The controversy over the province of Kosovo formally declaring independence from Serbia on Sunday may not turn out to be as explosive as some observers think.
But the move is an example of how decisions taken during emotional periods can have consequences years down the road that are not necessarily beneficial for the original decision maker, in this case, the United States.
Kosovo’s independence has its roots in the 1991 breakup of what used to be Yugoslavia into what are now the separate countries of Serbia, Croatia, Bosnia and parts of Albania.
But independence became virtually inevitable after a series of events that began in 1999. A Kosovar separatist movement was put down by the Serbian government of then-president Slobodan Milosevic, the United States led a bombing campaign and NATO-justified intervention that led to the United Nations and NATO assuming almost full responsibility for Kosovo’s security.
There are still 16,000 NATO troops in Kosovo all these years later, including about 1,600 Americans.
The fate of Kosovo was never central to core U.S. interests, and sober reports in the wake of the war confirmed that while Serbian action against Kosovar separatists was hardly gentle, it didn’t amount to genocide, as was widely advertised at the time. Once the intervention was undertaken, however, the die was cast for the United States; it would have to support whatever Kosovo’s titular leaders wanted, regardless of geopolitical consequences.
In the aftermath of that bombing war, Kosovo, about 90 percent of whose inhabitants are ethnic Albanians, protected against Serbian control by NATO troops, began agitating for independence. Last Sunday they declared it formally.
Rather than taking the usual step of applying to the United Nations for membership, however, the Kosovar government sent letters to the 192 countries, asking for formal and diplomatic recognition. That brings us to the unforeseen (though inevitable in retrospect) consequence of supporting Kosovo’s desire for independence from Serbia.
For reasons that go back centuries and are not necessarily coldly logical, spanning radically different forms of government, Russia has long considered Serbia a special ally. Since Serbia has refused to recognize Kosovo’s independence and says (now) that it never will, Russia let it be known that it would use its veto in the Security Council to prevent U.N. recognition of Kosovo. Thus the complex procedure that circumvents the U.N.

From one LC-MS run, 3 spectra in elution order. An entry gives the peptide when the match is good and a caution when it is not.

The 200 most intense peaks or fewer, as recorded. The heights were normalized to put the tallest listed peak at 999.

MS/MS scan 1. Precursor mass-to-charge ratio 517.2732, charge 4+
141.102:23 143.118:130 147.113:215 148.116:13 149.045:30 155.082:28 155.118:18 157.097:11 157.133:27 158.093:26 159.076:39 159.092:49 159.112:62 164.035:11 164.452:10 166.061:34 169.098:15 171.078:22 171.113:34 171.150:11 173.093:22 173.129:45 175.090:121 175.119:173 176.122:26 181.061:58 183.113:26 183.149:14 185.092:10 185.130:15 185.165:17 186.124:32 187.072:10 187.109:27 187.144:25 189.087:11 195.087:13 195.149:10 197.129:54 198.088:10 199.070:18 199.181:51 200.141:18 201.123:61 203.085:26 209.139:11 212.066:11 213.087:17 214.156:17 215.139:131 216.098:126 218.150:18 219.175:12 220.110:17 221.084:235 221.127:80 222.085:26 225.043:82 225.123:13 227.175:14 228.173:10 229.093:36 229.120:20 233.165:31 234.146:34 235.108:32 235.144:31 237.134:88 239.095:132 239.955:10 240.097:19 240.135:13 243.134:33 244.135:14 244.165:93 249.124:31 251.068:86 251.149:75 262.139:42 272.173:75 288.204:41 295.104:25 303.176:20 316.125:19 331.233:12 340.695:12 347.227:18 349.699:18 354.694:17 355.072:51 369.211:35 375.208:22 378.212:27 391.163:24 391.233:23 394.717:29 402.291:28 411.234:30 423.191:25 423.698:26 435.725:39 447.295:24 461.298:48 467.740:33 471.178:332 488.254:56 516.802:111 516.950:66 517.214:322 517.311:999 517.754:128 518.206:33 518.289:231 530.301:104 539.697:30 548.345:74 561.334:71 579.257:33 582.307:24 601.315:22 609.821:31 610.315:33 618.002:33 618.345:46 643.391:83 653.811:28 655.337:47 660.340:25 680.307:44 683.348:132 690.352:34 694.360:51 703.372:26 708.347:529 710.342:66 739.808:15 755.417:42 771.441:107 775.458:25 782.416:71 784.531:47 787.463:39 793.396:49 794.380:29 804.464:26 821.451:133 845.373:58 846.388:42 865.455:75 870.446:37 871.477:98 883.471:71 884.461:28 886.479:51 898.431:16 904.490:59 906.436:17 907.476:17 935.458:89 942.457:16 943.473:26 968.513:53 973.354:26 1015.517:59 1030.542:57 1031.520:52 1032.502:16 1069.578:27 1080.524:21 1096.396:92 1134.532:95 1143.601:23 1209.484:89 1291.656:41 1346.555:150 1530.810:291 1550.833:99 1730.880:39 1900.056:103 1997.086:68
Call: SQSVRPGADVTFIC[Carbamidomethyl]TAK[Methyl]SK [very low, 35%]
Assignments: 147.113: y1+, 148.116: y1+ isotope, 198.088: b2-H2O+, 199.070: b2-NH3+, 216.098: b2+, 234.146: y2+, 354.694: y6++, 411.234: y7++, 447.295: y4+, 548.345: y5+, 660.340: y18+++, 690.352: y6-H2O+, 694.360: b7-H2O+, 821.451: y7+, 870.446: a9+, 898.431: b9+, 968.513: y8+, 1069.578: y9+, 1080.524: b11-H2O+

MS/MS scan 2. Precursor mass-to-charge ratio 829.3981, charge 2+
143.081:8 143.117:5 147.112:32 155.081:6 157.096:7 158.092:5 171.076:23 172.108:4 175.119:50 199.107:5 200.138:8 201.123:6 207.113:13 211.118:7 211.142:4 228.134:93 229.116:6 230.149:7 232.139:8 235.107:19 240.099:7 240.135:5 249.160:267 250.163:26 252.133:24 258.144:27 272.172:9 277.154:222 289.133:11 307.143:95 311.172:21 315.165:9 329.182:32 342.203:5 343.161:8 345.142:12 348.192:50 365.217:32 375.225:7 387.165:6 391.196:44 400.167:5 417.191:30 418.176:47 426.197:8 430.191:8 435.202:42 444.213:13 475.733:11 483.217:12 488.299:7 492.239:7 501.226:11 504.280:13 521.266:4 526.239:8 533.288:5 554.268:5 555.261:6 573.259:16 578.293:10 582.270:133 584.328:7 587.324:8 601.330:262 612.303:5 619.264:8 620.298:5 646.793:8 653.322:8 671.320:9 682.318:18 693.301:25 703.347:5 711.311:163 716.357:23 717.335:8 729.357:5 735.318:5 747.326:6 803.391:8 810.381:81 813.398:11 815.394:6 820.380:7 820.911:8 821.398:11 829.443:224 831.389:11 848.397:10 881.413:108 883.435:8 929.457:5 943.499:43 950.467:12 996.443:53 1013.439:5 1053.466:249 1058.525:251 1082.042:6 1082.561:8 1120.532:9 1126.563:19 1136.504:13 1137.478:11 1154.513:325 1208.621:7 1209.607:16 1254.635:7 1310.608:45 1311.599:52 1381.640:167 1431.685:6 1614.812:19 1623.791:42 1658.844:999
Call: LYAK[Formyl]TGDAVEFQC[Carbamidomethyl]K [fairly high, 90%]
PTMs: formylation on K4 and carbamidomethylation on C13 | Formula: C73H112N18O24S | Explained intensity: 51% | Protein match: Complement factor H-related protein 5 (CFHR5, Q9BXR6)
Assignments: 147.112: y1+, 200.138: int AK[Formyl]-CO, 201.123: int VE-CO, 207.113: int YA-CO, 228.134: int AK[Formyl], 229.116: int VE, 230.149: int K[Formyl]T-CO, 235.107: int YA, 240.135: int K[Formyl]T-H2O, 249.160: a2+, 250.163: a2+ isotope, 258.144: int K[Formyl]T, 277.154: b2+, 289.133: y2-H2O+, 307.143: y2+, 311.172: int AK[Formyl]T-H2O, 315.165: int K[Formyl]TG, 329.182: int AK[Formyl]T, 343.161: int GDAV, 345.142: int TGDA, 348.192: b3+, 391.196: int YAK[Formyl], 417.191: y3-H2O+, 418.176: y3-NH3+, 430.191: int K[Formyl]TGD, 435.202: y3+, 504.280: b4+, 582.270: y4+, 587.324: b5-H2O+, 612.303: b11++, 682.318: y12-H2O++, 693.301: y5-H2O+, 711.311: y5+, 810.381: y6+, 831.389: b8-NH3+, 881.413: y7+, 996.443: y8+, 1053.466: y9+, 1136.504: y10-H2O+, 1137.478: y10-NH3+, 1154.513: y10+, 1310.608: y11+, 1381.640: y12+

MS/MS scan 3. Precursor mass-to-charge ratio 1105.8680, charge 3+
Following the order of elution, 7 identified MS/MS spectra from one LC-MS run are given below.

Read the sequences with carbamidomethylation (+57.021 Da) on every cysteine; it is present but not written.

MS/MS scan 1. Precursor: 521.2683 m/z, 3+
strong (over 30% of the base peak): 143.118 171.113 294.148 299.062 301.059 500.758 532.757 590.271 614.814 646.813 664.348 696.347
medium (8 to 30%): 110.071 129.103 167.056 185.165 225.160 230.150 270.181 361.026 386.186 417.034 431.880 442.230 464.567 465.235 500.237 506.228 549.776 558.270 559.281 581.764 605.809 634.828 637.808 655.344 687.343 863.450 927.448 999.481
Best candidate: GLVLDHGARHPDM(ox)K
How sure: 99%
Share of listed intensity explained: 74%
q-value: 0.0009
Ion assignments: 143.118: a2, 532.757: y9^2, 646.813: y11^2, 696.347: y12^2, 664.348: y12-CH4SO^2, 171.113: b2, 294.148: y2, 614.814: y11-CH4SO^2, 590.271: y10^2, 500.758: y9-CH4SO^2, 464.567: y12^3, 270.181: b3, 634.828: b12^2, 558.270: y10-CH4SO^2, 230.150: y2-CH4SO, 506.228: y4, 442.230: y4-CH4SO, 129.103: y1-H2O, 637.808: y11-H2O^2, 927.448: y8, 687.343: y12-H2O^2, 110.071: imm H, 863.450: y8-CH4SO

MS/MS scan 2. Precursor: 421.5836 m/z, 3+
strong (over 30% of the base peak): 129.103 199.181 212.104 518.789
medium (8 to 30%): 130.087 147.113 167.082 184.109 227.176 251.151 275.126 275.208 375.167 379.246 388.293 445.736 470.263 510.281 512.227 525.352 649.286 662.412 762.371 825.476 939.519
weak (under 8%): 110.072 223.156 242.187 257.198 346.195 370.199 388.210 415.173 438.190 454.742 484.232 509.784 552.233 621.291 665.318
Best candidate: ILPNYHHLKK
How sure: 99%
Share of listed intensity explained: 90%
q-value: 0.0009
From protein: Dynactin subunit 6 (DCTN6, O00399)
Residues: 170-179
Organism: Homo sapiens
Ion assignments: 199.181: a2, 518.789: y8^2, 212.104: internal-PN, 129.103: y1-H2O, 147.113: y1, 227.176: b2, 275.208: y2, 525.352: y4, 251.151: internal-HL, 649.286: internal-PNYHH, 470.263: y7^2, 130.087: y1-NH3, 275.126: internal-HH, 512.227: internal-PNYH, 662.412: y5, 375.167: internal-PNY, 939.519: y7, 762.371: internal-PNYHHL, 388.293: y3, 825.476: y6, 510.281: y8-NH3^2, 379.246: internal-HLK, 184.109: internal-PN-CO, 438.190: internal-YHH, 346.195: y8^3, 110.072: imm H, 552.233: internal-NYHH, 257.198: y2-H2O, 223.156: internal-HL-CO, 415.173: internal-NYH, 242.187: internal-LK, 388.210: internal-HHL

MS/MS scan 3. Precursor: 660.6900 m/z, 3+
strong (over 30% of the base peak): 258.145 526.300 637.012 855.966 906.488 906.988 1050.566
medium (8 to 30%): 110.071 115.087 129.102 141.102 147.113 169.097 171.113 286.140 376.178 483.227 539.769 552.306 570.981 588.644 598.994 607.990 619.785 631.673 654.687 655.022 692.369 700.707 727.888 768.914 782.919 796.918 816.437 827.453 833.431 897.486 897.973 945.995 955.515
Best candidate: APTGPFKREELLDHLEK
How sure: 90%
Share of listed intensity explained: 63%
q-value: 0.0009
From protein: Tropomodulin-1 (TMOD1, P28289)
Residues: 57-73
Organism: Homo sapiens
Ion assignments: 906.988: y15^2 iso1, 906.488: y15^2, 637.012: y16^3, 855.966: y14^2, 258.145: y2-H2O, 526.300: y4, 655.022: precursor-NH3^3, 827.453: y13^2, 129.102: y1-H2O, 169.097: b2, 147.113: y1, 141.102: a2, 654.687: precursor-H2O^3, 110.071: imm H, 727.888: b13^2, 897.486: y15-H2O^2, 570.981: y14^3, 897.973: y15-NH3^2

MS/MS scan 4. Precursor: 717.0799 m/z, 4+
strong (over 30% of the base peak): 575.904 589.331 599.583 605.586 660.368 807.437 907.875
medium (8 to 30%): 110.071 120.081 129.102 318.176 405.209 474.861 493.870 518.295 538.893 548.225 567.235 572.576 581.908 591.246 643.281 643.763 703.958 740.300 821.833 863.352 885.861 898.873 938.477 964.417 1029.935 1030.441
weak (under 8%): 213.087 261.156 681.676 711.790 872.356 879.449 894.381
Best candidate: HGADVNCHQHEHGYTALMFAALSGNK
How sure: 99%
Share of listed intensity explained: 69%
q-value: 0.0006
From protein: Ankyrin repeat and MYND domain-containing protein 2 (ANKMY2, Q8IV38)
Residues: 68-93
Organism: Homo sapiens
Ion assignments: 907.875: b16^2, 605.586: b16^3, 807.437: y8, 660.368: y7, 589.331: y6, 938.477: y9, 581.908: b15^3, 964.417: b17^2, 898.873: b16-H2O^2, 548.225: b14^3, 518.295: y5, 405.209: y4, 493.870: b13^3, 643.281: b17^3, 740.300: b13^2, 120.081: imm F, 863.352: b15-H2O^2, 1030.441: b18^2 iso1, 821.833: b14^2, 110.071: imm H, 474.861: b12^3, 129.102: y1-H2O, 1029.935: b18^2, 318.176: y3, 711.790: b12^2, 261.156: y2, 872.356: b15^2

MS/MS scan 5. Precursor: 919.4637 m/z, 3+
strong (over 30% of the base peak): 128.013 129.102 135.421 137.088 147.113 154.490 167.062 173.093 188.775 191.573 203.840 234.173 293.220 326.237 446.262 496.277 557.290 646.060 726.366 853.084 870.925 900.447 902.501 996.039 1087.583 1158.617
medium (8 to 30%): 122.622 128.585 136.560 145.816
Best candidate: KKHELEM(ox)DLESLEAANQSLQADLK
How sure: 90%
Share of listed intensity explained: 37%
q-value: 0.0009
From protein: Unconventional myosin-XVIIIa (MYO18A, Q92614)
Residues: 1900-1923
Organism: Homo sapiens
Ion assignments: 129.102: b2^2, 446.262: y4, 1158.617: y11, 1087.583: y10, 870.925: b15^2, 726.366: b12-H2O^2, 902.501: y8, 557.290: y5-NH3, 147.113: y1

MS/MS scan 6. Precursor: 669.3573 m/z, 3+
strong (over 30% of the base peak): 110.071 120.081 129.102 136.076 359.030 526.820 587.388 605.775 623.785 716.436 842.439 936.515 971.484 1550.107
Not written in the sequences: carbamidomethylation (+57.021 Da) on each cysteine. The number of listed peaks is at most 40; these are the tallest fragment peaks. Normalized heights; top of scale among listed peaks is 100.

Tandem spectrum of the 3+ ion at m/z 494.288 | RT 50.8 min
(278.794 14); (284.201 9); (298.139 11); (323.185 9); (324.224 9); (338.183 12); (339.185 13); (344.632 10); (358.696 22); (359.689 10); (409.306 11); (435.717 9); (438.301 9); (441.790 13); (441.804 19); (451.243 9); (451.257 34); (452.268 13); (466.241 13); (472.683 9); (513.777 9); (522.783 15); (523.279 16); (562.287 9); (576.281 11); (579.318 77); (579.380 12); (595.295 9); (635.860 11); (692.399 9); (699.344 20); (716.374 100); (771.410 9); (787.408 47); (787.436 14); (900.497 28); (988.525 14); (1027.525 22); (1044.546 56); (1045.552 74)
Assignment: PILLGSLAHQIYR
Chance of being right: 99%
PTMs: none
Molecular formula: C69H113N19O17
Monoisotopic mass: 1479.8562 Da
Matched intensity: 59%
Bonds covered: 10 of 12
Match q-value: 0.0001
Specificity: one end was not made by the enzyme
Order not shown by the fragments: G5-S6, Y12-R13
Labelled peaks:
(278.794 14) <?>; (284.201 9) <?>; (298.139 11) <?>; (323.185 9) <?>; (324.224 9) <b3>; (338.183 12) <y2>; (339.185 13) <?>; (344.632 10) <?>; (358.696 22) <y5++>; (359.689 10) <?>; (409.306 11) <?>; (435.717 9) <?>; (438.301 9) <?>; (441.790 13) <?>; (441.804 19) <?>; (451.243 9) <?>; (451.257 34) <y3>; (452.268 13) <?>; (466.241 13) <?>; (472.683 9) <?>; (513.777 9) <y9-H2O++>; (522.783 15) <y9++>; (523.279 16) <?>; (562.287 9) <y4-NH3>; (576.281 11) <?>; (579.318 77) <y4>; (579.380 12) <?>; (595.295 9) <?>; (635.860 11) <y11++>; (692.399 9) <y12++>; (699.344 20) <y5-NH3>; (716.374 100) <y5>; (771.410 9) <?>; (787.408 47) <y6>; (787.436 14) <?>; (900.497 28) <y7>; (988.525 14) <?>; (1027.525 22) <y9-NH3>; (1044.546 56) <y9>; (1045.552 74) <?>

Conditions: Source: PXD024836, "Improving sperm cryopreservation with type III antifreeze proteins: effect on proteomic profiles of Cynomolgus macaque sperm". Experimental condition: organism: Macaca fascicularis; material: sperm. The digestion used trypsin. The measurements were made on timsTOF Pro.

Today, thanks to shrewd leadership from President Vladimir Putin and a dramatic rise in petroleum prices, Russia is once again in a position to assert itself on the world stage as a Great Power — and its leaders have discovered they seldom get as much attention and respect as when they pull Uncle Sam’s beard. They have done so recently by protesting U.S. determination to place missile-defense sites in Poland and the Czech Republic and generally griping about U.S. neoimperialism.
In general, countries that have active separatist movements opposed the idea of Kosovo independence, while those without such movements approved it. Thus, Russia (Chechnya), China (western provinces. Tibet, Taiwan), Spain (the Basque region), India (Kashmir) and Cyprus (already divided) have said they won’t recognize Kosovo. Most but not all European countries, led by Britain, Germany and France, and, of course, the United States, backed independence.
Ted Carpenter, vice president for defense and international relations studies at the libertarian Cato Institute, said he wouldn’t be surprised if Russia uses the Kosovo precedent to step up support for pro-Russian separatist movements that it already backs covertly in Georgia and Ukraine. He also expects the Balkans region, which has been relatively quiet for the past half-dozen years, to become more tense and prone to violence.
In general and in the abstract, given that we would look to see the world move toward recognizing full independence down to the level of the individual person, we are sympathetic to separatist and secessionist movements. But support for specific cases sometimes depends on circumstances.
With 60 percent unemployment and security and a rudimentary legal system provided by NATO and U.N. troops, Kosovo’s prospects for genuine economic and political independence are not exactly bright. It is more likely to remain a dependency of NATO than a proud country in its own right. And its move toward independence could spur further bloodshed in the region.
So we offer 1 1/2 cheers for Kosovan independence, with a prayer that the region be spared the tension and violence that could very well follow in its wake.